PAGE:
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      Go with the flow: A general approach for amide bond formation by way of a continuous-flow photochemical rearrangement of nitrones was described (see scheme). Simple aryl-alkyl amide bonds as well as complex peptide bonds were constructed efficiently with a residence time less than 20 minutes. A tetrapeptide was synthesized in this way and the method could be applied to peptide fragment coupling.

    33. Frustrated Lewis Pairs

      Reaction of a P/Al-Based Frustrated Lewis Pair with Ammonia, Borane, and Amine–Boranes: Adduct Formation and Catalytic Dehydrogenation (pages 4256–4259)

      Dr. Christian Appelt, Dr. J. Chris Slootweg, Prof. Dr. Koop Lammertsma and Prof. Dr. Werner Uhl

      Version of Record online: 7 MAR 2013 | DOI: 10.1002/anie.201208746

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      Open wide! The geminal P/Al-based frustrated Lewis pair (Mes2P)(tBu2Al)C[DOUBLE BOND]C(H)Ph forms stable Lewis adducts with BH3 and NH3. This compound facilitates the dehydrocoupling of the ammonia–borane adduct by unusual N[BOND]H bond activation and elimination of dihydrogen at the boron center, and it is a very active main-group-based FLP catalyst for the dehydrogenation of amine–borane H3B⋅NMe2H. Mes=mesityl.

    34. Protein Chemistry

      Chemical Bypass of Intein-Catalyzed N–S Acyl Shift in Protein Splicing (pages 4260–4264)

      Dr. Jens Binschik and Prof. Dr. Henning D. Mootz

      Version of Record online: 6 MAR 2013 | DOI: 10.1002/anie.201208863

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      Spliced: An N-methyl group was introduced at the scissile peptide bond in a semisynthetic intein precursor. With the chemical modification, thioester formation and protein splicing was observed in the absence of the otherwise critical block B histidine. This finding shows the role of the histidine in ground-state destabilization and rules out other previously proposed roles for this residue in the protein splicing pathway.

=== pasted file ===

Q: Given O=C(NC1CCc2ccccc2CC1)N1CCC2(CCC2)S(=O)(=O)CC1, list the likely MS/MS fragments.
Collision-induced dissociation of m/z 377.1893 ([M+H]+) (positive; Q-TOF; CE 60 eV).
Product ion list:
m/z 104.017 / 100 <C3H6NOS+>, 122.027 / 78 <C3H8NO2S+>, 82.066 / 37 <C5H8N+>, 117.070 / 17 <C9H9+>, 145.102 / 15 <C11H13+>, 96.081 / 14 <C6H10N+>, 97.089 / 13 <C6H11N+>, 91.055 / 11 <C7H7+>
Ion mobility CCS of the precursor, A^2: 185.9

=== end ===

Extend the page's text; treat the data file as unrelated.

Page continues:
35. Chemical Glycobiology

      Two-Color Glycan Labeling of Live Cells by a Combination of Diels–Alder and Click Chemistry (pages 4265–4268)

      Dipl.-Chem. Andrea Niederwieser, M. Sc. Anne-Katrin Späte, Dr. Long Duc Nguyen, M. Sc. Christian Jüngst, Prof. Dr. Werner Reutter and Prof. Dr. Valentin Wittmann

      Version of Record online: 6 MAR 2013 | DOI: 10.1002/anie.201208991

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      One is not enough: Terminal alkenes are used as chemical reporters and ligation partners for 1,2,4,5-tetrazines in a Diels–Alder reaction with inverse electron demand (DARinv). Combination with strain-promoted azide–alkyne cycloaddition (SPAAC) allows the visualization of two different glycan structures in one experiment.

    36. Stable DNA

      Protection and Deprotection of DNA—High-Temperature Stability of Nucleic Acid Barcodes for Polymer Labeling (pages 4269–4272)

      M. Sc. Daniela Paunescu, Dr. Roland Fuhrer and Dr. Robert N. Grass

      Version of Record online: 6 MAR 2013 | DOI: 10.1002/anie.201208135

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      Tough to remove this label! When protected within a silica sphere, DNA can withstand high temperatures (up to 200 °C) and aggressive radical conditions. Following deprotection with HF, the DNA can be analyzed by standard biochemical methods. This DNA protection/deprotection scheme is compatible with standard polymer processing and can be used for labeling material of nonbiological origin.